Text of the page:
People pleasers crave and can even be addicted to attention and positive feedback from other people – it’s like a drug to them – and they will do whatever it takes to get another hit. And just like drug addicts, their own inward health and mental well being are the true victims that suffer quiet atrophy from perpetual neglect. While a people-pleaser will go to the ends of the earth to help other people live more fully, they slowly lose touch of their own voice and soul.

On the outside, these people are the ones other people are drawn to – they have it all. But on the inside, they are a dark, decrepit void that is dominated by fear. They fear rejection, they fear failure, they fear loss of personal identity and self worth. They feel inferior, undeserving, and not good enough. They isolate themselves and are afraid to make decisions lest it be the wrong choice. They live in a constant fear they will let others down, and constantly feel unappreciated, taken for granted, and taken advantage of. They are exhausted and run down from always trying to be perfect and make everyone else happy…which is impossible, so they always feel like a miserable failure. Is it any wonder that they suffer from low self-esteem as they ignore their personal rights and deny any personal problems? Can you begin to see why I call these people a sorry lot? They give and give from ever-depleting inner strength until there is nothing left but a carcass of what used to be a beautiful person. You may think I’m writing over-dramatically, but in my desire to help people recognize their true worth, I have experienced and witnessed this cold way of life. Many people-pleasers end up in abusive relationships because they stay around trying to please unpleasable partners. They don’t realize they have the right to demand respect and mutual, giving love, and instead they settle for being yelled at, pushed around, belittled and hurt. And the crazy thing is, they would rather remain in that state over letting the person who hurt them down or “found out” that they are not as good as they appear to the world.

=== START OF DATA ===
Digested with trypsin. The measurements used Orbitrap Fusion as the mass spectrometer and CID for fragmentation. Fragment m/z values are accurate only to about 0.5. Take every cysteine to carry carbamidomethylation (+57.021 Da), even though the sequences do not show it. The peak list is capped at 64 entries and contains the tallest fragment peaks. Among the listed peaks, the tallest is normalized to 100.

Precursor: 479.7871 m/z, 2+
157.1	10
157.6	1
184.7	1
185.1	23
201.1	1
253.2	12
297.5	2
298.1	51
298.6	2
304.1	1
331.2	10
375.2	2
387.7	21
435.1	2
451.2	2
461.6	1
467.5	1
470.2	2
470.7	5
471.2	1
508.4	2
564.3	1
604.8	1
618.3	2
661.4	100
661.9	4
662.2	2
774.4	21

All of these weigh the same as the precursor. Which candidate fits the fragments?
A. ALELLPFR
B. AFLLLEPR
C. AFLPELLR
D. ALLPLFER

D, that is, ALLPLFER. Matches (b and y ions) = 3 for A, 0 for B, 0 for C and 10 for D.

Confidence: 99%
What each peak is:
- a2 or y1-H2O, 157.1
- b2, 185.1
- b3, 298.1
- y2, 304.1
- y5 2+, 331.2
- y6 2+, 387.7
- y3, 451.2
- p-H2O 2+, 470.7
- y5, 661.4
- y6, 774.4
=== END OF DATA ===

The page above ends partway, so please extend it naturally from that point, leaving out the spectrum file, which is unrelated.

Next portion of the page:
It breaks my heart to see these poor, generous souls decay toward empty bitterness. They end up with no personal identity or rights. They can’t achieve personal goals or handle leadership roles because they can’t make decisive decisions or solve problems. They are immobilized by irrational beliefs and guilt of not doing enough, not pleasing enough, not accomplishing enough. They don’t trust the sincerity of others because they themselves maintain a helpful and giving façade. They often burn out both at work and at home, and they rarely have genuinely intimate relationships because they’re so guarded and scared to reveal their own vulnerabilities…but they never even give themselves permission to be on equal footing with everyone else in their life. Oh, and did I mention they can’t relax and can rarely enjoy themselves? It’s criminal!